More of Cicero, Milo and the Brains versus Brawn Narrative

I’m continuously adding to the page of classical sources of the Milo stories and as I do so, the narrative of Milo as the big dumb jock is becoming more and more apparent. So far, in my reading, Cicero is the biggest proponent:

Whoever has a reasonable portion of strength, and exerts it to the best advantage will feel no great need of more. Milo is said to have walked the race course at Olympia, carrying a live bull on his shoulders. Which would you rather have, strength like his, or a genius like that of Pythagora? Employ the boon of bodily vigor well while it remains; when it is gone, do not bewail it, unless indeed, young men should crave boyhood, and the middle-aged should covet youth. Cicero, Cato the Elder: Or, a Treatise on Old Age 10.33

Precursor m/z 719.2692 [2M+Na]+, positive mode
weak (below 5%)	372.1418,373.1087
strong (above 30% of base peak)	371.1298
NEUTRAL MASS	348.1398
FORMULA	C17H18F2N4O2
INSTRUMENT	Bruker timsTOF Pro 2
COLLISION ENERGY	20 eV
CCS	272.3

While there may be young men out there who do not crave boyhood, I can guarantee that almost all middle-aged men covet youth at one point or another. Perhaps we shouldn’t, but I know I often do.

*As I work on this project, I intend to do individual posts on new quotes I add. All quotes will be archives on the main sources page.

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